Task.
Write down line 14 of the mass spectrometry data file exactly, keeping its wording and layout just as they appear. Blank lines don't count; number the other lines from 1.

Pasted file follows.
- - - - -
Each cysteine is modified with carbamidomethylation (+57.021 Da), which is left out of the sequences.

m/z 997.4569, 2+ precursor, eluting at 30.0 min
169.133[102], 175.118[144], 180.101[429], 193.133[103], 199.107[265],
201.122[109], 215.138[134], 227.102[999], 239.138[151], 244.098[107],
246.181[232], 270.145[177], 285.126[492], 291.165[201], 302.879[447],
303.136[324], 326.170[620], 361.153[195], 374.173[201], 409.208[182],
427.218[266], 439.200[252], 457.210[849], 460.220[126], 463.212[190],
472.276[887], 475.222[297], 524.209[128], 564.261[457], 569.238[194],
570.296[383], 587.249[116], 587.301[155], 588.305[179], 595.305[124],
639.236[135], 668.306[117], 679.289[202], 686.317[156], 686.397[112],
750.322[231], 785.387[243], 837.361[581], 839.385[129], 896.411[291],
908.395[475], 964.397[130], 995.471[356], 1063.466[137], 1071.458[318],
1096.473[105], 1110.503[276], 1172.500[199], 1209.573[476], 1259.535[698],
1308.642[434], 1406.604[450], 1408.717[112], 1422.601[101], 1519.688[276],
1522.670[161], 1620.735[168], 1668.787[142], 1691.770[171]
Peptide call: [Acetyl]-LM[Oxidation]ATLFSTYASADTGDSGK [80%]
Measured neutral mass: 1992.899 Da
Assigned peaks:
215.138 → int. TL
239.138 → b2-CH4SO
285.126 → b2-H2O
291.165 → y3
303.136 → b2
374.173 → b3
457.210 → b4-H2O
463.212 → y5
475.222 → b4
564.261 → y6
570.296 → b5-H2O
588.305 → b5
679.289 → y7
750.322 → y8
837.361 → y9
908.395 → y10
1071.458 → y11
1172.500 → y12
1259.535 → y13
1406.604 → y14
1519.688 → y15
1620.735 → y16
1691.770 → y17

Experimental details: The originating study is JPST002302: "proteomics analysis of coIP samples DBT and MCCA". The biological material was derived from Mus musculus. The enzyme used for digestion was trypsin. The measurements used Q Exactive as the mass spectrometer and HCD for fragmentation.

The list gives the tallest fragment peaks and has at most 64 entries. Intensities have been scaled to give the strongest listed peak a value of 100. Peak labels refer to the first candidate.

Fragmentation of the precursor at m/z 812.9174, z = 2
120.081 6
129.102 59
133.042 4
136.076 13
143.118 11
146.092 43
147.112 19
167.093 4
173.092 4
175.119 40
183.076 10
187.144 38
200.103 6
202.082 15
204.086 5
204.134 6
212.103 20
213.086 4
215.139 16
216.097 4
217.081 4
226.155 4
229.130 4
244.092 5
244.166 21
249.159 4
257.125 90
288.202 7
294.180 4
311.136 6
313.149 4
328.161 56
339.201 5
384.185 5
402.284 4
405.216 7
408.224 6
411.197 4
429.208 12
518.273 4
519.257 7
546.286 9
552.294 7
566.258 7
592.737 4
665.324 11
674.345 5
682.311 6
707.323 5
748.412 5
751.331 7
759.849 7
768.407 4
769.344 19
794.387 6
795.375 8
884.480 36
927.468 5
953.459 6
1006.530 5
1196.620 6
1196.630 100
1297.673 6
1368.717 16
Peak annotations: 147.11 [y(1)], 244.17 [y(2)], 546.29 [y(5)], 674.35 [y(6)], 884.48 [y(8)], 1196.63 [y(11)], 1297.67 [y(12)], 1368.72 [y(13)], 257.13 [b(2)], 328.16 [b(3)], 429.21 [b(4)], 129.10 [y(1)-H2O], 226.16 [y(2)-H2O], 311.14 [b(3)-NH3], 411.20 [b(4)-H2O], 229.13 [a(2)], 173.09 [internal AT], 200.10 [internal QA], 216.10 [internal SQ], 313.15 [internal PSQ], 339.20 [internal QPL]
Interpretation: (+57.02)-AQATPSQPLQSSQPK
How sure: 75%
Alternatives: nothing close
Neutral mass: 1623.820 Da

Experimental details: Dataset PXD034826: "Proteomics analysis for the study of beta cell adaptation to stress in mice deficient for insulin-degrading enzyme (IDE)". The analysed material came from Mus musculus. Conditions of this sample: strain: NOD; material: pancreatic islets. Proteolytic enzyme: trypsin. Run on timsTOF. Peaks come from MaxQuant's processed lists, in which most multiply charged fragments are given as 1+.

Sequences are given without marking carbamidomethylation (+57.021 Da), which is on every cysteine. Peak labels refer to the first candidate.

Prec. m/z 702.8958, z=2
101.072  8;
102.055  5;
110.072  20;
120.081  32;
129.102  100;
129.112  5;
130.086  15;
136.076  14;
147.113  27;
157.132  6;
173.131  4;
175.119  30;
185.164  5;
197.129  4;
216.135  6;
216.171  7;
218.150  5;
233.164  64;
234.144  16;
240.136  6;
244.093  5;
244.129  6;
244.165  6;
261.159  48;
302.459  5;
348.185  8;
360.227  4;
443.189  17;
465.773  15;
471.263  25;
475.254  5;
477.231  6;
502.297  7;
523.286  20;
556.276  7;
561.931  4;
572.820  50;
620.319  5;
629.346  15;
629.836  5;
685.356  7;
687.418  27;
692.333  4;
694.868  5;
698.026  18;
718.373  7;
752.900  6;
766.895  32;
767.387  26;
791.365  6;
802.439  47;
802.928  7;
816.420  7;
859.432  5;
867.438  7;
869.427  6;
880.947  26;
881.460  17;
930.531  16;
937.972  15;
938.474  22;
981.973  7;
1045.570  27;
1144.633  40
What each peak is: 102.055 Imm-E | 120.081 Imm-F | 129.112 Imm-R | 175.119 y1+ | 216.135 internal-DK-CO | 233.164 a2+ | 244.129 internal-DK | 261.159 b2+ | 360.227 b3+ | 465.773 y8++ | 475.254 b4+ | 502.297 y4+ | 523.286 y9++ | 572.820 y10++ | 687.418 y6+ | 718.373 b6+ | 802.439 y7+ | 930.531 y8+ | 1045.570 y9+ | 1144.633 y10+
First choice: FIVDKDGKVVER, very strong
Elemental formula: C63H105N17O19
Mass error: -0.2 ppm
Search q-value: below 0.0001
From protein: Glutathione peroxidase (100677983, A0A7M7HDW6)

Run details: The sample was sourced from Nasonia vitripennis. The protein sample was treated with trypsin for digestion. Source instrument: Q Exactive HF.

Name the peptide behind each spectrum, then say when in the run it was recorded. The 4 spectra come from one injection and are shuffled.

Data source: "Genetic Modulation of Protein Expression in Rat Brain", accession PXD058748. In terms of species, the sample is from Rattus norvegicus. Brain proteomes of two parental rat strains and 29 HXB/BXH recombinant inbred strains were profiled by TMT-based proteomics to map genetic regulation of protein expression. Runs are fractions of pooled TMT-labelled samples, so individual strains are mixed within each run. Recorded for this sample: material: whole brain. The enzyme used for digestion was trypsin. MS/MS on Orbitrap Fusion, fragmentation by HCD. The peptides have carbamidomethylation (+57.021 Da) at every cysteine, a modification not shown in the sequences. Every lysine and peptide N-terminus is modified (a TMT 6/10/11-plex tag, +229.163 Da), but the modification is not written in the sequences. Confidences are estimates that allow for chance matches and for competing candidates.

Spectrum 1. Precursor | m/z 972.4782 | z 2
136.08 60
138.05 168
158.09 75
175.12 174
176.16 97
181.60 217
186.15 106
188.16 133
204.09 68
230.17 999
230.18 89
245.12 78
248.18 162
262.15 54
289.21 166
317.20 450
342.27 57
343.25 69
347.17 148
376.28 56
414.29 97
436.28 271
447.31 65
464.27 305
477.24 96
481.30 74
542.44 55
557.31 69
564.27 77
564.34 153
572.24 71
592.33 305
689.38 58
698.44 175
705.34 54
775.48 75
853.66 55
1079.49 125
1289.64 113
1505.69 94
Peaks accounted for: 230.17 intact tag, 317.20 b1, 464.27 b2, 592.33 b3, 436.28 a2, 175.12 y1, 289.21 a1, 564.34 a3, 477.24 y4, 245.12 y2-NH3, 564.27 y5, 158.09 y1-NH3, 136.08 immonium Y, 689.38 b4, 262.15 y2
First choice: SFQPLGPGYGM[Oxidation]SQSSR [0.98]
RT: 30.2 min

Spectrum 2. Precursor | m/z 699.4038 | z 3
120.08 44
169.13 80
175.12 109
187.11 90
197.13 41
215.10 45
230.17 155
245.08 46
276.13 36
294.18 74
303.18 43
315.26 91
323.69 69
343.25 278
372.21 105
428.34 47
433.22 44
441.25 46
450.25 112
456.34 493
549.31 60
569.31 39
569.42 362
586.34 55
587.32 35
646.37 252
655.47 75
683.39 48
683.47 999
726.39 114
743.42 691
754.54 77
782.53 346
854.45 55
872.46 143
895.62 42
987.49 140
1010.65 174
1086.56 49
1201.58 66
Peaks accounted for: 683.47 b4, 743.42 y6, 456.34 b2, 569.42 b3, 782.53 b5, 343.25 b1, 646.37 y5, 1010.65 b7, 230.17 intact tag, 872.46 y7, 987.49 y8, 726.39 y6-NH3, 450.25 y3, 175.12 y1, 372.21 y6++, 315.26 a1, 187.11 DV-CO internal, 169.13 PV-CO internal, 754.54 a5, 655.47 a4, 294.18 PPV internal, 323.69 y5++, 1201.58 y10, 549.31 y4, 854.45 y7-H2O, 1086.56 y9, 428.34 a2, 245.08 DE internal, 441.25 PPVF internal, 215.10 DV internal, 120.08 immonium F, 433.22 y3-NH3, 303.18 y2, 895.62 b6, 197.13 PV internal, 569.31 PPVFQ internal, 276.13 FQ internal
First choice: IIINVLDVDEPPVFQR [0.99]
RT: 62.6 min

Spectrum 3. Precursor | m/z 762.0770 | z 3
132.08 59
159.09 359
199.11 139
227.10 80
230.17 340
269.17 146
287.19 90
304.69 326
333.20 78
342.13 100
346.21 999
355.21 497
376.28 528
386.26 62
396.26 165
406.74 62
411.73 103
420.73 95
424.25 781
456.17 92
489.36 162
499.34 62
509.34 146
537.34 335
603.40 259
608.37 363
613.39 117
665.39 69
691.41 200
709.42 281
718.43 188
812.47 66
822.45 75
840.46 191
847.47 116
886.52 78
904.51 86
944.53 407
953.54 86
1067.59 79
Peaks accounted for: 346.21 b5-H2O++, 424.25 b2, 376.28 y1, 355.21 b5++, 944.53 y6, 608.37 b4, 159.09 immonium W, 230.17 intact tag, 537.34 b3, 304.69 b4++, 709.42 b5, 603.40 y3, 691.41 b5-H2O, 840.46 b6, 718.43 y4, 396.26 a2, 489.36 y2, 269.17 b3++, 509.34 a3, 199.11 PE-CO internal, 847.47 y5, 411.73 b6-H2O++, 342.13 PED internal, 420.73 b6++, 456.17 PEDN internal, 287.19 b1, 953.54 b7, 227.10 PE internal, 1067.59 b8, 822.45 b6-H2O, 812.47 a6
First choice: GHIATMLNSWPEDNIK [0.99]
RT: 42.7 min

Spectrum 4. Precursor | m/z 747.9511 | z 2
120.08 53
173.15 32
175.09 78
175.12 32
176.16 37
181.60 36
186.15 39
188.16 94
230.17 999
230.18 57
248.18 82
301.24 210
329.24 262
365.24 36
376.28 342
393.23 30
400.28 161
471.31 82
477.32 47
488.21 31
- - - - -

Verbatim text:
1308.642[434], 1406.604[450], 1408.717[112], 1422.601[101], 1519.688[276],